Motorola's mysterious iDon't marketing campaign for their new Android phone
Motorola's mysterious iDon't marketing campaign for their new Android phone

Just a few years back, it was so simple. If you wanted to stay in touch with email on the go, you got a BlackBerry. End of story. So I went from model to model, upgrading every few years, happy as a corporate clam.

Then, Apple turned the industry—as it loves to do—on its ear with the slick, sexy iPhone. It could do email too. But it also had a touch screen, built-in iPod, and this little thing called iTunes which offers an assortment of entertainment goodies, including a wildly, crazy successful App Store. Now 80,000+ apps strong.

But Google, not content to sit by and miss a good party (read: profits), jumped into the fray in 2008 with it’s young mobile OS called, nerdily enough, Android.

It was rough around the edges, with geek appeal. But just over a year later, the flood gates have opened. Why all the new Android-based models now? It’s mainly Google’s smart choice to take an open approach: many devices, many carriers. That’s why, starting this week, you can now find handsets not only on T-Mobile (which launched the first Android device, the HTC G1), but also on Sprint and Verizon.

My BlackBerry 8700, high mileage, and a few pavement bounces
My BlackBerry 8700: high mileage, and a few pavement bounces

In the long-term I think Apple will have a formidable competitor on its hands. Compare it to the PC market where Apple is a minority player, again with a proprietary, albeit high margin, vertically integrated strategy of hardware (Mac), software (Mac OS), and content (iTunes). They own you lock, stock and barrel. Hence, the user experience is supreme, the best in the industry.

However, Microsoft owns the PC market with Windows thanks to their open (or at least standards based) approach… multiple vendors can license the OS. This strategy has worked very, very well. Fat cats indeed.

So, Google with an open approach could well be headed down a market share expanding path. Multiple carriers. Multiple vendors licensing Android including: Samsung, Motorola, HTC. Big names.

Also, Android has matured significantly over the past 12 months. Many say 2010 will be a break out year. Although they have some catching up to do on the apps side with 8,000 apps on Android market, only about 10% of Apple’s offerings.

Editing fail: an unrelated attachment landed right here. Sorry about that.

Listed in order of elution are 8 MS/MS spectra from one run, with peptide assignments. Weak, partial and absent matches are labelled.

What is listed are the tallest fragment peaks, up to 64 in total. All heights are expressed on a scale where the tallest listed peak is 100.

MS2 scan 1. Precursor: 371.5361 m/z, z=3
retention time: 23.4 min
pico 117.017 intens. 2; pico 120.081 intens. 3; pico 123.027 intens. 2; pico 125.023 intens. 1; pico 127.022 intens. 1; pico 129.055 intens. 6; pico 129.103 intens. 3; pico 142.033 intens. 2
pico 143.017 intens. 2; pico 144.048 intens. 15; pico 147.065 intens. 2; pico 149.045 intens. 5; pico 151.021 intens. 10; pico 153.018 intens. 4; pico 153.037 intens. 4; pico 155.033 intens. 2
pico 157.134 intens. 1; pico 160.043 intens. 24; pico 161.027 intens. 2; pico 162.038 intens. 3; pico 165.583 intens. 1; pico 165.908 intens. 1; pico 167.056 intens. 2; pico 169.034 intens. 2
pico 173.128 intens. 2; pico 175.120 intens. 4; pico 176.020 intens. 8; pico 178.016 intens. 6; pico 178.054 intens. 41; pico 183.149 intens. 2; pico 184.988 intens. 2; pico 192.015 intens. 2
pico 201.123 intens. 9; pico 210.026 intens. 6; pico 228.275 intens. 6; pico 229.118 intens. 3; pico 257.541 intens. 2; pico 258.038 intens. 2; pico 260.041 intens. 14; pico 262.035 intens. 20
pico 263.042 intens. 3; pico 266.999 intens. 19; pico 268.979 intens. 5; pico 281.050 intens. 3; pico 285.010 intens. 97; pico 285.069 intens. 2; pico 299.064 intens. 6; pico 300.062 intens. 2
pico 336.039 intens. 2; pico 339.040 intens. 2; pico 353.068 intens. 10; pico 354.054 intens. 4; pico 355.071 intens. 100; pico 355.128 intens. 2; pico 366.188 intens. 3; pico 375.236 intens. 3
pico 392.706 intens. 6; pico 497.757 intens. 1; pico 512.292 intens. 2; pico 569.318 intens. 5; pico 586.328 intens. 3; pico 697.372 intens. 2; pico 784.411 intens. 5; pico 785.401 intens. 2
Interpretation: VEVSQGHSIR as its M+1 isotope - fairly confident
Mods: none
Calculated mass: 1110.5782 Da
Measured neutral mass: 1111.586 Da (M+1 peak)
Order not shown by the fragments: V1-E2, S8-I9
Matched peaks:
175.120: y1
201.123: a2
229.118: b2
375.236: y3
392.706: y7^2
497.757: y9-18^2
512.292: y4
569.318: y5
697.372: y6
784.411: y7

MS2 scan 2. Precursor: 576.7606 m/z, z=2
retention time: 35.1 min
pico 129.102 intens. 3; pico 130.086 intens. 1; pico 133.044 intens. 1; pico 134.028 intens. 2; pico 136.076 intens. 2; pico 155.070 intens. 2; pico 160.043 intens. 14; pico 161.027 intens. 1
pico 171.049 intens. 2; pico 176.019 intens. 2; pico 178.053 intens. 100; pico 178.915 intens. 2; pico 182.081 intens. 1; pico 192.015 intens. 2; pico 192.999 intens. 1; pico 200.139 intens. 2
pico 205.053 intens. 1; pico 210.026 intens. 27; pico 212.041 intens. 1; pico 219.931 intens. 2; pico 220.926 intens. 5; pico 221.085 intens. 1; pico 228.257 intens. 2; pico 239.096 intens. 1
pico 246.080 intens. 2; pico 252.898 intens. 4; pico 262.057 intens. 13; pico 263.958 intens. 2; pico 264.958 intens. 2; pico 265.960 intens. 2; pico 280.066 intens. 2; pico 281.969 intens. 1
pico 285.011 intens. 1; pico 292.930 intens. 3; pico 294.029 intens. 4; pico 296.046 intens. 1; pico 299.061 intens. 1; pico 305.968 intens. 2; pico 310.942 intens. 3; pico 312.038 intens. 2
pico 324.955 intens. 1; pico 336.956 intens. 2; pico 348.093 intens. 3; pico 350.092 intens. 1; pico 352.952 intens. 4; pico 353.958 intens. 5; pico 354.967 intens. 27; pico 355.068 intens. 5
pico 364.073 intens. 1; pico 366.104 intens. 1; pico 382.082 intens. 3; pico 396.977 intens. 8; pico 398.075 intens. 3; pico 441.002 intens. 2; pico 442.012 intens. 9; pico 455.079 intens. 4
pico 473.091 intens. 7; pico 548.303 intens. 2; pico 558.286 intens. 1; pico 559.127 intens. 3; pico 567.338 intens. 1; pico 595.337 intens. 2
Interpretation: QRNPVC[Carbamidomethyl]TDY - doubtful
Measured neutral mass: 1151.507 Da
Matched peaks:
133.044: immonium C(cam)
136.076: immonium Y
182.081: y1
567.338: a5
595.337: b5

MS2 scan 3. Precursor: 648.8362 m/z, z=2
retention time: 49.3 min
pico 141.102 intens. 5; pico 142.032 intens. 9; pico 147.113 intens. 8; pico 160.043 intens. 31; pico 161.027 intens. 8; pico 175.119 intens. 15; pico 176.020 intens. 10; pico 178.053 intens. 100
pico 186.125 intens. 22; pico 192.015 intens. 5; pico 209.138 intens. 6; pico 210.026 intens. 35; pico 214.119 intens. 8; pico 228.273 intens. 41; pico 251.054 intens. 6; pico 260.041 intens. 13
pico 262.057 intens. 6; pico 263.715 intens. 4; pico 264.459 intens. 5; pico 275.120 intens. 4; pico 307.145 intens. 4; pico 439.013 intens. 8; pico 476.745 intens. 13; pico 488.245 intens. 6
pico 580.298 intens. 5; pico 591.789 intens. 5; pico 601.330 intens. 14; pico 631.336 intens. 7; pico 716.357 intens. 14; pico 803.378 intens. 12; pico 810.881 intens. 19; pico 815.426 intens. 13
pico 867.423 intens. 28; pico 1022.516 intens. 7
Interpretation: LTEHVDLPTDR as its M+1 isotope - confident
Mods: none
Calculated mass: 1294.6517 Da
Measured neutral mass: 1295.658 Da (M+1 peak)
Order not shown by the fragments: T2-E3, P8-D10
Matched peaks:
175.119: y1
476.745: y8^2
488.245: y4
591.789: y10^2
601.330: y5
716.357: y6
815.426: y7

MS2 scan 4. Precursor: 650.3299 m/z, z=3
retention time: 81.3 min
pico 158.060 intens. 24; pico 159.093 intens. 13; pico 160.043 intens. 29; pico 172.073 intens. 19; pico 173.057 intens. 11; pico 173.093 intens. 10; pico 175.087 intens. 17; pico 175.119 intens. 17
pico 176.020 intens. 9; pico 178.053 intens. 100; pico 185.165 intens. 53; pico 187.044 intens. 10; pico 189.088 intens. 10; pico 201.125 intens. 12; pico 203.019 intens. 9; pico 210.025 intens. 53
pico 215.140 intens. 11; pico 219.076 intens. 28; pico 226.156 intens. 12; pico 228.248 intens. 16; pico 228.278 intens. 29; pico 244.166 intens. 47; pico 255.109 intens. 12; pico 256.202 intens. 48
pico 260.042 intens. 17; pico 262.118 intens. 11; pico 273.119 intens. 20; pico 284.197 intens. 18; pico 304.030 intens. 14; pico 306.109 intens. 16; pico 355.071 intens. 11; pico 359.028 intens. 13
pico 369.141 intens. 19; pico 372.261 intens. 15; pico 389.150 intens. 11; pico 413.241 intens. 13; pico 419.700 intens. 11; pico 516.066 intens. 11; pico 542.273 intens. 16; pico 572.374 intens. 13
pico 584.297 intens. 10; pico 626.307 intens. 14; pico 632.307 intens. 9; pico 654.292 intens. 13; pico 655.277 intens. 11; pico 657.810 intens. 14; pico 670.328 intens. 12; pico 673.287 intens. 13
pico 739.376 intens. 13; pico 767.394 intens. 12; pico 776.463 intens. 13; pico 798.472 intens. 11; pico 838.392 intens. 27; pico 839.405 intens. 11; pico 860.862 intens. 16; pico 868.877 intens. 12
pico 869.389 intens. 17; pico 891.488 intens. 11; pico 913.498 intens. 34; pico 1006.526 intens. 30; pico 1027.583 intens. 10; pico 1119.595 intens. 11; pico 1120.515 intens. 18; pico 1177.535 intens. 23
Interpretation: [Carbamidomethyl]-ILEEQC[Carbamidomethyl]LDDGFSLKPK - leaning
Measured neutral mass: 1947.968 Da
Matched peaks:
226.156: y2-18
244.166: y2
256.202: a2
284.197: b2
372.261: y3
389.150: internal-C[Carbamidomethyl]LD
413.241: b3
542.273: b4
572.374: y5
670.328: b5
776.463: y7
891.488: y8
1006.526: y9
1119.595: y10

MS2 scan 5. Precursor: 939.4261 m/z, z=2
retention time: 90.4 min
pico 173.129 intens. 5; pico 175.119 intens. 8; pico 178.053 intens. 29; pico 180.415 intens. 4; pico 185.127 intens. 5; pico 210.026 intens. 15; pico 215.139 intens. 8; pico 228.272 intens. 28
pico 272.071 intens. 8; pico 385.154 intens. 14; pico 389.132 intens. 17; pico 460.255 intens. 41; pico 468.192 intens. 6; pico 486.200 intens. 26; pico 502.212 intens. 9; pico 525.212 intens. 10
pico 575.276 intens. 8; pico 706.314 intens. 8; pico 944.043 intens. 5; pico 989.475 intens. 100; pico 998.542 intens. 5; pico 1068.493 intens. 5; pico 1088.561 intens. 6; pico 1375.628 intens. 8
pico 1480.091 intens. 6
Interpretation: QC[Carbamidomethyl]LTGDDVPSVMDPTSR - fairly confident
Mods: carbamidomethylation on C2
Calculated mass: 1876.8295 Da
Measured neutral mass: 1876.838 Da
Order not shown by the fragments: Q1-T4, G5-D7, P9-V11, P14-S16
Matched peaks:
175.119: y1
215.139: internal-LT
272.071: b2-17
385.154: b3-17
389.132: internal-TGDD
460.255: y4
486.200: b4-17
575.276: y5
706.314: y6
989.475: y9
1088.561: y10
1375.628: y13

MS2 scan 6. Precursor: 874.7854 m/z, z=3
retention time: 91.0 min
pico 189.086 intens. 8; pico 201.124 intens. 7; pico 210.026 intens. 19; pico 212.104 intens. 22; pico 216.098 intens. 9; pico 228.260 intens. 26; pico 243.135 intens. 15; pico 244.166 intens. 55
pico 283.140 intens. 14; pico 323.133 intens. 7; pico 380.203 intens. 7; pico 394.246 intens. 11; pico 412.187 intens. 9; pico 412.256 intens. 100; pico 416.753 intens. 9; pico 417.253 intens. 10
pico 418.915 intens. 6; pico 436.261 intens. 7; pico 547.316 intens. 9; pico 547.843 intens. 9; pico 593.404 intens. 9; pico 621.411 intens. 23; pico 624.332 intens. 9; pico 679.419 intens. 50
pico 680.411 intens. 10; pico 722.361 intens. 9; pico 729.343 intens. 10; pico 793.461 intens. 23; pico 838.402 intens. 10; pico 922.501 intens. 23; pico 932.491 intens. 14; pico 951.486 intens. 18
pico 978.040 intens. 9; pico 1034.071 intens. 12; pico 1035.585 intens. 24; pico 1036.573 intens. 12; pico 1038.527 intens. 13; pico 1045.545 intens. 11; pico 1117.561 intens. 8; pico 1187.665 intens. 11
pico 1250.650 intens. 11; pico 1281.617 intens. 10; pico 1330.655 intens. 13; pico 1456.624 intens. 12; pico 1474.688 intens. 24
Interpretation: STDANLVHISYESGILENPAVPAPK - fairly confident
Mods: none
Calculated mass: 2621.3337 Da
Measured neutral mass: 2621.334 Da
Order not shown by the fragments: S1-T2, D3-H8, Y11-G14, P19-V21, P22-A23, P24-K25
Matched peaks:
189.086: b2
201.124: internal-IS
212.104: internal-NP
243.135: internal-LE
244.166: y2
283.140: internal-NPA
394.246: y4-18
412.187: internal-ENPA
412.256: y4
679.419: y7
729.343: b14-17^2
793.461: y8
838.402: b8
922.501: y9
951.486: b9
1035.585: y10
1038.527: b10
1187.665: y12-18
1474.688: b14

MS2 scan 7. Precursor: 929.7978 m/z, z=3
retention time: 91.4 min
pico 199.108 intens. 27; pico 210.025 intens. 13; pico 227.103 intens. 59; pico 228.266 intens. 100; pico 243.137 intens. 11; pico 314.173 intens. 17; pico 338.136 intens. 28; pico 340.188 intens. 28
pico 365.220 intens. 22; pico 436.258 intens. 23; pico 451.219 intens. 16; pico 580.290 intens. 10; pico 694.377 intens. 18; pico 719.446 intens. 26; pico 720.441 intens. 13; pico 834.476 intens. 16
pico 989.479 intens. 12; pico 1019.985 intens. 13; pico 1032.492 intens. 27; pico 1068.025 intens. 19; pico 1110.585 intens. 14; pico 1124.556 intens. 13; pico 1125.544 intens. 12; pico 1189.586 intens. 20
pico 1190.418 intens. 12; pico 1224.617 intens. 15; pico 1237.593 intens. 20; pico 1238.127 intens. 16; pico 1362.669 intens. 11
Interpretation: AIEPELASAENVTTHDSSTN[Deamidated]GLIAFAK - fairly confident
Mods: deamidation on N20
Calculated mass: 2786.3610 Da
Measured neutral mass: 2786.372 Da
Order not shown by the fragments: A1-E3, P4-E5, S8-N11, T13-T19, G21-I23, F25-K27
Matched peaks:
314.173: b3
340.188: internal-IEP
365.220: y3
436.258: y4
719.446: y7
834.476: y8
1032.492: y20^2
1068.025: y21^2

I’m not suggesting Google and Android will be iPhone killers. But, formidable competitor? Absolutely.

Okay, back to my original dilemna… what smartphone to buy?

Apple iPhone

I’ve ruled out the iPhone as much as I think it’s phenomenal. The network, AT&T, of which I’m a current customer, stinks. I constantly lose calls, can’t hear the person on the other end, etc.


I like BB. It’s served me well. I can fly with my thumbs (probably not as quick as the champion, Loni) on the little chicklet keyboard. And my current phone, the solid BlackBerry 8700c (even still has the classic Cingular logo), is reliable and easy to use, but quite slow.

The new Storm 2 looks promising. But I’d like more apps. Plus I’m not sure I want to be locked in to RIM for another 2 years.

Windows Mobile

No way.

Google Android

My leading choice is Android. There’s too much to like. Growing vendor choices, and app store. Multiple, non-AT&T carriers: Sprint, T-Mobile, Verizon (big red!).

As for the phone itself, part of the decision comes down to preference for a physical keyboard. I recently visited a Sprint store in San Jose to try out the HTC Hero, a great Android phone. I couldn’t get type fast though without making a lot of typos. Maybe that would change with practice.

The models with keyboards, sliders, are appealing, but bulkier. Some new models are being released this week also, with the uber Motorola Droid running the updated Android 2.0, OS—the first phone to do so.

So far, my short list:

  • HTC Hero (Sprint)
  • Motorola CLIQ (T-Mobile)
  • Motorola Droid (Verizon)
Clinton shoots videos for Stark Insider. San Francisco Bay Area arts, Ingmar Bergman and French New Wave, and chasing the perfect home espresso shot 25 seconds at a time (and failing). Peloton: ClintTheMint. Camera: Video Gear